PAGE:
Regions

Patient privacy

As more health-care records go online, cybersecurity fears grow

  •  | 
Print this page by Catherine MacDonald

As more information goes online, security breaches of credit card and Social Security numbers continue to grab headlines. But how safe is your doctor’s most recent prognosis?

In September 2011, an employee of McLean-based Science Applications International Corp. (SAIC) was transporting computer tapes between federal facilities in Texas on behalf of TRICARE, the military health program. The unencrypted tapes were stolen from the parked car, and with them the names, Social Security numbers, home addresses and, in some cases, clinical notes and lab test results of about 4.9 million military clinic and hospital patients. This data breach is still the biggest on record since 2009, when a federal law was passed requiring health-care providers to report to the Department of Health and Human Services all breaches affecting 500 patients or more.

The breach resulted in eight class-action lawsuits, which have yet to be resolved. Besides TRICARE, which is based in Falls Church, and SAIC, the other defendants in the cases include the U.S. Department of Defense and then-Secretary of Defense Leon Panetta.

Since the TRICARE data breach, the health-care industry has continued to digitize rapidly and is incentivized to do so. In 2009, Congress authorized nearly $30 billion to speed the adoption of electronic health record (EHR) systems, an effort designed to improve patient care and drive down costs. About 44 percent of hospitals nationwide report having and using a basic EHR system, and the majority of providers in Virginia have made the shift.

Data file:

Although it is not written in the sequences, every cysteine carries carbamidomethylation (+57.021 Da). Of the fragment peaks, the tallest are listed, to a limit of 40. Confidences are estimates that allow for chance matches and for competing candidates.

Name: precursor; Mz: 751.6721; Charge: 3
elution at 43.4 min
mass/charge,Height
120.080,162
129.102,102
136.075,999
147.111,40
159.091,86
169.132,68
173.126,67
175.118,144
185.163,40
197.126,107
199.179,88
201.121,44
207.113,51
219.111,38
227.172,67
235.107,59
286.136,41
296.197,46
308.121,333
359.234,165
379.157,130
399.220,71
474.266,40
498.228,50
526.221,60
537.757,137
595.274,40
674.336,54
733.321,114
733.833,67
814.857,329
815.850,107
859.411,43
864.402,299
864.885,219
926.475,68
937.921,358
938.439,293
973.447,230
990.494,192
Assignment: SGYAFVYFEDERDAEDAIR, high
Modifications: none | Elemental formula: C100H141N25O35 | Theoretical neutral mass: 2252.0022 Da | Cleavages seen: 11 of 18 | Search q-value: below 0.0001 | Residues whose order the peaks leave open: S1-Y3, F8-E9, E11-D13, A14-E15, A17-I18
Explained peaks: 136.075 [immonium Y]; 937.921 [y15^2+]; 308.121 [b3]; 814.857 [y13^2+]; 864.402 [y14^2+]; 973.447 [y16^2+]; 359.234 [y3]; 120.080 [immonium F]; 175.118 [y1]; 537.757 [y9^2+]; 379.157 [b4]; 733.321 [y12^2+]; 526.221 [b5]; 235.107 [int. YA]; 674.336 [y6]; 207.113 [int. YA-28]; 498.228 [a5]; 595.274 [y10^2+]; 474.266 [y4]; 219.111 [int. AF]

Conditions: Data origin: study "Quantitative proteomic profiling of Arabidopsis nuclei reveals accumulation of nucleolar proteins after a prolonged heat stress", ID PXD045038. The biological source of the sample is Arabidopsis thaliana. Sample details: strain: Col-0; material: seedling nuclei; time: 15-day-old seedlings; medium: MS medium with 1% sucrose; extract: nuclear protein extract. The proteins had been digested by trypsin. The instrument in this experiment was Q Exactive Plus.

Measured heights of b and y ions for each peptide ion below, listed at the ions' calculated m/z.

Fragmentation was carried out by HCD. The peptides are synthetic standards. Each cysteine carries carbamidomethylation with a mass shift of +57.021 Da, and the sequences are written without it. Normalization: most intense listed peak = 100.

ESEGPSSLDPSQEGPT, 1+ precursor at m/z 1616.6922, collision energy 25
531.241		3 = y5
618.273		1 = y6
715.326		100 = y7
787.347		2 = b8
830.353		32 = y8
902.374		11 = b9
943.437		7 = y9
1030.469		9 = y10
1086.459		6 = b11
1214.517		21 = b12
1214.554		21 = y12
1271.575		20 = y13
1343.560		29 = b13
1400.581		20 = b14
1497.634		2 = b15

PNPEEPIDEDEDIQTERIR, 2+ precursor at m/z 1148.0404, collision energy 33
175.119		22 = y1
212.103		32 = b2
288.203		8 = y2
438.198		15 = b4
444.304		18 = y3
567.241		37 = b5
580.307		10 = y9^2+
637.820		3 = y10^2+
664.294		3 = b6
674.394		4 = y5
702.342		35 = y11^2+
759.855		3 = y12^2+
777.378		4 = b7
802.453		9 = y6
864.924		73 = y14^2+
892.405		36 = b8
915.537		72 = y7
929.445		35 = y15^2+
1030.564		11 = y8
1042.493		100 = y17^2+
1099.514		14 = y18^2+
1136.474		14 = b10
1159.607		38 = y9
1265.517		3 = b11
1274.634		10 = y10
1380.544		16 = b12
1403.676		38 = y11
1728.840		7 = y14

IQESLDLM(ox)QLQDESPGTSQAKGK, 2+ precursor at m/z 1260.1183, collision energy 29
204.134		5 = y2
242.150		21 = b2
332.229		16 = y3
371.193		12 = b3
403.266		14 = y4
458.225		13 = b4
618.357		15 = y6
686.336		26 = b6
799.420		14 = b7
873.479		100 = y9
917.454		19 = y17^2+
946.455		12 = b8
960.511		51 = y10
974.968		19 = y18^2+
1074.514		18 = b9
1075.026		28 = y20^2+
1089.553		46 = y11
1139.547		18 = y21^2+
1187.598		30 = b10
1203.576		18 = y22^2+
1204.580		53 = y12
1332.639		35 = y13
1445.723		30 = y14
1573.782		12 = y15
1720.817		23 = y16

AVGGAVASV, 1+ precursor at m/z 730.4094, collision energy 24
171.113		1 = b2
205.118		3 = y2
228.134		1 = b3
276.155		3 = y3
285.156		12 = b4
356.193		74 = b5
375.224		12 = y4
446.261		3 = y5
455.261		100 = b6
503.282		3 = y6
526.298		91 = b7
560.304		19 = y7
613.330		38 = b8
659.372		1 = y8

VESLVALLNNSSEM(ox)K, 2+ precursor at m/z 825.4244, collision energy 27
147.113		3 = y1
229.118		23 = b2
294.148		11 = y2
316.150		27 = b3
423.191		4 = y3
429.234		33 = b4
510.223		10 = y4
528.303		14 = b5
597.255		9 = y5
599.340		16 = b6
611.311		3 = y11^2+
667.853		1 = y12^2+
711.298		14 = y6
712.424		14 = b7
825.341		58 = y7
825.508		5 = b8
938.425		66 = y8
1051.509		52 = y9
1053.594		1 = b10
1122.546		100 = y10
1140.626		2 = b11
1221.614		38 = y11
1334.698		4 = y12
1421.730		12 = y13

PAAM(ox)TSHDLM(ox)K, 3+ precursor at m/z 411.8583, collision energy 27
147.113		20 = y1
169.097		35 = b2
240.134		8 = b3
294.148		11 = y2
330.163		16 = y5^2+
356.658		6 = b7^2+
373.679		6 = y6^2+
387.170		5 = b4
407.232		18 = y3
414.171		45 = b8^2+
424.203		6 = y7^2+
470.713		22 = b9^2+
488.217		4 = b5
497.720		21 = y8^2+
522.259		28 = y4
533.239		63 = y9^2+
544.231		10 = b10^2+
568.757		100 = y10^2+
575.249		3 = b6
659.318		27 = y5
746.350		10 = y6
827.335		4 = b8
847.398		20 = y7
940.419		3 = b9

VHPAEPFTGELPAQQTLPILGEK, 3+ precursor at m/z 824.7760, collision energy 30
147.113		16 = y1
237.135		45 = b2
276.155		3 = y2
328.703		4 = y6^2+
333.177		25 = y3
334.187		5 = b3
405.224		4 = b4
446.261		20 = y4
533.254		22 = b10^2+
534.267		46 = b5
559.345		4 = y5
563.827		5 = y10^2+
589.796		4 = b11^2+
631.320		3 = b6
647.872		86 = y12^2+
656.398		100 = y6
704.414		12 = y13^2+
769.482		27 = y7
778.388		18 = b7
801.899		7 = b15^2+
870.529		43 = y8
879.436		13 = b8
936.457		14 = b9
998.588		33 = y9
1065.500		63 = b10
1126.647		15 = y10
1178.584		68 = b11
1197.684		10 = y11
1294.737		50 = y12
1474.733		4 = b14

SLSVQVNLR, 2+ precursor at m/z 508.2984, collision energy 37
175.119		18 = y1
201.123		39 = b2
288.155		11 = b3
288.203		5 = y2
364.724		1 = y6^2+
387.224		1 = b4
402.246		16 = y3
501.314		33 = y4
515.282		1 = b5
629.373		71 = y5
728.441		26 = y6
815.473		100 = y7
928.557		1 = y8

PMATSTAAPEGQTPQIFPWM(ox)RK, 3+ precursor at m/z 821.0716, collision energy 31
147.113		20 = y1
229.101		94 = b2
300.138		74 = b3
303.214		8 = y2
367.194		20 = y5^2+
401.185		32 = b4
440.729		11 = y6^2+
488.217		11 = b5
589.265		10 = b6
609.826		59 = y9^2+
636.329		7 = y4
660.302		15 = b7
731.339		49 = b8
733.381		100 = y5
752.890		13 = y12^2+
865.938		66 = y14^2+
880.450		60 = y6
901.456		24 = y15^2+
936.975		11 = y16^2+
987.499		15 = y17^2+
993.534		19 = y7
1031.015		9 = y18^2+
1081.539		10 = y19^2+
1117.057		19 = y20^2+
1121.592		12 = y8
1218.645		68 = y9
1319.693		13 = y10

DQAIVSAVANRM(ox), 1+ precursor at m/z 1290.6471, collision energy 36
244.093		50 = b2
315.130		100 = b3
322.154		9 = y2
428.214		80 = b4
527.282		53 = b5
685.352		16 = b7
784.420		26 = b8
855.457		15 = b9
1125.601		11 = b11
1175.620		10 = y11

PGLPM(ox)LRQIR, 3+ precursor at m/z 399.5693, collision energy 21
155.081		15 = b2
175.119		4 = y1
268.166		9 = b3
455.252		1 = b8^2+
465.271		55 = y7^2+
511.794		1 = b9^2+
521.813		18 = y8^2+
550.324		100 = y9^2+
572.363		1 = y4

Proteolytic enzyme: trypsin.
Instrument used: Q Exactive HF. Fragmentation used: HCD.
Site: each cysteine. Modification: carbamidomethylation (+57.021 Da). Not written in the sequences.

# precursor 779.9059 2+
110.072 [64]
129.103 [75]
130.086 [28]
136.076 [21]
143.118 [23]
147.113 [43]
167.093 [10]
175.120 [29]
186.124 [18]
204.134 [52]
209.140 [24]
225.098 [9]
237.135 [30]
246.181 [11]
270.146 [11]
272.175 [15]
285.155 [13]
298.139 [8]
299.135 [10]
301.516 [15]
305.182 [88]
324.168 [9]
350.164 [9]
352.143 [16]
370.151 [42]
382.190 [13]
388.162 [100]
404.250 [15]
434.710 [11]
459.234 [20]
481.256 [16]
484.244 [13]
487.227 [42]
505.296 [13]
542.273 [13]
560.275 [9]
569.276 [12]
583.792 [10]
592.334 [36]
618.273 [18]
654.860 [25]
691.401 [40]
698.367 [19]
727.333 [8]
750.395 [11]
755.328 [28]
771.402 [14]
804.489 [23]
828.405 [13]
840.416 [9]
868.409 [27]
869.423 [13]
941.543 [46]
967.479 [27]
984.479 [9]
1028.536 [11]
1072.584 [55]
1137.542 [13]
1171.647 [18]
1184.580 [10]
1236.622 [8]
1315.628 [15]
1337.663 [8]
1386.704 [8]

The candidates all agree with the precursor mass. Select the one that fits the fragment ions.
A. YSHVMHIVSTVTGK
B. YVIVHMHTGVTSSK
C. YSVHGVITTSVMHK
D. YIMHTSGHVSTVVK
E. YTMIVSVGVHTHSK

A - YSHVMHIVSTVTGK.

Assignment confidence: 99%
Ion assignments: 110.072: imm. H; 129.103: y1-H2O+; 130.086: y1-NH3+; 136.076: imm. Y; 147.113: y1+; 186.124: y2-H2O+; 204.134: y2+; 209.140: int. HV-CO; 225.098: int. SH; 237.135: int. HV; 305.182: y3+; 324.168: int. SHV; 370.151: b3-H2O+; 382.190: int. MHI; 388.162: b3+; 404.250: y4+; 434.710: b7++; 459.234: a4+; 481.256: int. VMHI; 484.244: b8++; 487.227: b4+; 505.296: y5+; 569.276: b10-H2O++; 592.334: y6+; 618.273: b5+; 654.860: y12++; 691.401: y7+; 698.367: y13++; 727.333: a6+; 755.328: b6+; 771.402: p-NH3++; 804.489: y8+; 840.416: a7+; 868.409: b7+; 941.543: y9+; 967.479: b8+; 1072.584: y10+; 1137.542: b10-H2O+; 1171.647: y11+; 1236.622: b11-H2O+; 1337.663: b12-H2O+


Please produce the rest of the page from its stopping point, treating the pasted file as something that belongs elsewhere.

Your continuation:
Such higher levels of access provide numerous benefits to physicians and patients but also open the door to increased security threats.

In Virginia, hospitals are responsible for providing their own security. The Virginia Department of Health offers tips to providers “as a courtesy,” says Debbie Condrey, the chief information officer for the Health Department’s Office of Information Management and Health IT.

Condrey says one aspect of EHR implementation that can lead to security risks is related to patient treatment. Physicians have to use up crucial minutes of patient time as they adjust to the new system.

“They [physicians] say they only have nine to 11 minutes scheduled in their day per patient. They don’t want to spend six of those minutes trying to figure out the EHR and log into it,” she says. “The initial implementation of an EHR really does cut into the productivity of an office. I really believe that’s been a deterrent to hospitals setting up these things.”

Letha Fisher, vice president of consulting at VHQC (formerly Virginia Health Quality Center), a health-care consulting organization, says it’s imperative to implement strict rules, policies and procedures to protect data security, and it must be clear that no hospital staff can take “short cuts” when using an EHR system and must “resist any temptation to work outside of the rules and the law.” Privacy infringements violate HIPAA: the Health Insurance Portability and Accountability Act passed by Congress in 1996. Emphasizing the importance of following such regulations is part of VHQC’s mission to help physicians and other providers bridge the gap between health IT — including EHR adoption — and the day-to-day demands of patient care.

“You have to do everything you can to protect sensitive information in the electronic health system,” she says. “There are repercussions of losing patient trust. There’s a lot at risk.”